Insecurity: Northern governors should stop the blame game, face reality


It is not in doubt that the rising insecurity in the northern region is a strong proof that President Muhammadu Buhari and the northern state governors have lost control in protecting the people, despite swearing to uphold such important constitutional duty.

The ongoing brickbat among the governors of Kaduna, Kano, Bauchi and Benue States over the reasons for the spate of banditry and terrorist attacks in Nigeria is a pointer to this fact. It tells that indeed things have fallen apart and the centre can no longer hold.

As at press time, Nigeria has recorded a total of 8,279 deaths in the following order: Borno 3,005, Kaduna 1,026, Katsina 879, Zamfara 845, Niger 236, Benue 219, Yobe 169, Taraba 160, Delta 156, Plateau 155, Adamawa 130, Lagos 127, Sokoto 126, Edo 106, Kogi 104, Rivers 90, Oyo 80, Ogun 62, Cross River 60, Bayelsa 55, Anambra 53, Ebonyi 53, Ondo 52, Nasarawa 49, FCT 42, Enugu 36, Akwa Ibom 30, Kano 29, Osun 28, Imo 27, Abia 25, Ekiti 19, Bauchi 15, Jigawa 14, Kwara 14, and Kebbi 3.

First, it was Kaduna State Governor Nasir el-Rufai who told a bewildered nation that there was no synergy among Northern states’ governors in the fight against insecurity. According to him, the governors, himself inclusive, are frustrated, almost helpless over the spate of killings and other criminal acts in the country.

Speaking when he featured on “Politics Today”, a Channels Television programme, El-Rufai said governors are just chief security officers without having control over security agencies.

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“I am frustrated in my state. Many governors are frustrated in their states. We are called chief security officers only in name, but we have no control over coercive instruments of state. We’re all frustrated. We are almost helpless,” he said.

El-Rufai was quickly reprimanded by his Kano State counterpart, Abdullahi Ganduje, who accused him of being ill-informed on the insecurity affecting the North.

“First of all, the talk about lack of synergy, I don’t see where this statement is coming from. I don’t see where lack of synergy sets in…to me, I think he (el-Rufai) doesn’t understand the issue very well. Because every security challenge depends on its peculiarity. No matter our cooperation, how we tackle insecurity differs.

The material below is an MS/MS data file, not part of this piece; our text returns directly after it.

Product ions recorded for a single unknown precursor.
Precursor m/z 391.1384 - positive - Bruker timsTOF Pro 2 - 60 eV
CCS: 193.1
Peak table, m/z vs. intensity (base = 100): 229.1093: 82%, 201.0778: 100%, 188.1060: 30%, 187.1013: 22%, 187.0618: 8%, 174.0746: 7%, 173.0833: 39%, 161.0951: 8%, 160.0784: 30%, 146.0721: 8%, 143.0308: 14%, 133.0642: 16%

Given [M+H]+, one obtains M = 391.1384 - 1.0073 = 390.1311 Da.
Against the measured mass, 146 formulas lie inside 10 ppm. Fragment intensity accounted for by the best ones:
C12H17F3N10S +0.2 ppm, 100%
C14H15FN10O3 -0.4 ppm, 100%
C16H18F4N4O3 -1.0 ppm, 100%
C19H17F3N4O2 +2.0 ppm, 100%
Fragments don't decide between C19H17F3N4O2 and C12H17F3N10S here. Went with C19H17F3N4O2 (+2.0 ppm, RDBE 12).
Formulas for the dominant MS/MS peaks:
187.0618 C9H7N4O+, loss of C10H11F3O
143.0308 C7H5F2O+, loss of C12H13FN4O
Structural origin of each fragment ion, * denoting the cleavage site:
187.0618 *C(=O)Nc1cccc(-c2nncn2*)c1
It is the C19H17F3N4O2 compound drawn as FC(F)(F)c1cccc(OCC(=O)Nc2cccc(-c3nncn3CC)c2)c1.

“In Kaduna, there are ethnic and religious issues. This is Kaduna’s issue, every security challenge in each state depends on the efforts of the state and security agents with its people. Like in Kano here, we have a harmonious working relationship with security agencies,” Ganduje said.
Ganduje also took a swipe on his Bauchi State counterpart Bala Mohammed, who had earlier defended the herders for carrying AK-47 rifles.

According to Ganduje, “Those herders travelling from the north to south should be banned. Those that are saying they should not be banned from trekking to the southern part of the country for grazing should use their children to do so.”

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Bala Mohammed had earlier in another event in Bauchi stated that Fulani herders had the right to carry arms to defend themselves against cattle rustlers, but he was silent on allegations of kidnapping and rape levelled against the Fulani herders.

Interestingly, the Bauchi State governor, like his Kano and Kaduna counterparts, criticised another northern governor, Benue State Governor Samuel Ortom, whom he accused of poor handling of farmers-herders’ clashes in Benue State.

Mohammed was apparently reacting to the statement credited to Gov Ortom wherein Ortom alleged that the Federal Government’s support for armed herders was the reason for the worsening insecurity in Nigeria.

“Why is the Federal Government silent about these Fulani people? When will the Federal Government come out to criticise and arrest herdsmen carrying AK47? Are we second-class citizens in this country? What makes a Fulani man superior to other citizens of this country? We are not their slaves,” Ortom stated.

It is surprising if not suicidal for anybody in Nigeria, more especially Northern governors, to play politics with the level of insecurity in the country. In many parts of the North, farmers no longer go to their farms because of the possibility of being raped, killed or kidnapped by criminals who have consistently been identified as herdsmen.

Therefore, it is appalling that such ugly incidents would be politicised by the same governors the people elected to protect them. No doubt, some of the state governors and politicians, for political calculation and the votes they expect to win in future elections, may have decided to keep mute over the alarming development. Other political leaders like Bala Mohammed may want to protect their personal business and tribal interests, but the people who receive the swords, machete cuts and the bullets are crying out. They are not only crying out, they are also moving to defend themselves if the police, army and other security agencies fail to do so.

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Suffice it to say that lack of unity among Northern political and religious leaders is the major reason for the escalation of attacks by bandits, rustlers and insurgents.

It gives the impression that the people of the north have been left completely at the mercy of armed gangs who roam towns and villages at will wreaking havoc.

Without exaggeration, people of the North have never experienced this level of exposure to criminals who attack, kill, maim, rape, kidnap, burn villages and rustle cattle, while the authorities issue threats and promises that have no effect.

The warring governors should be reminded that what the North and, indeed, Nigerians need at this time is a lasting solution, not a blame game.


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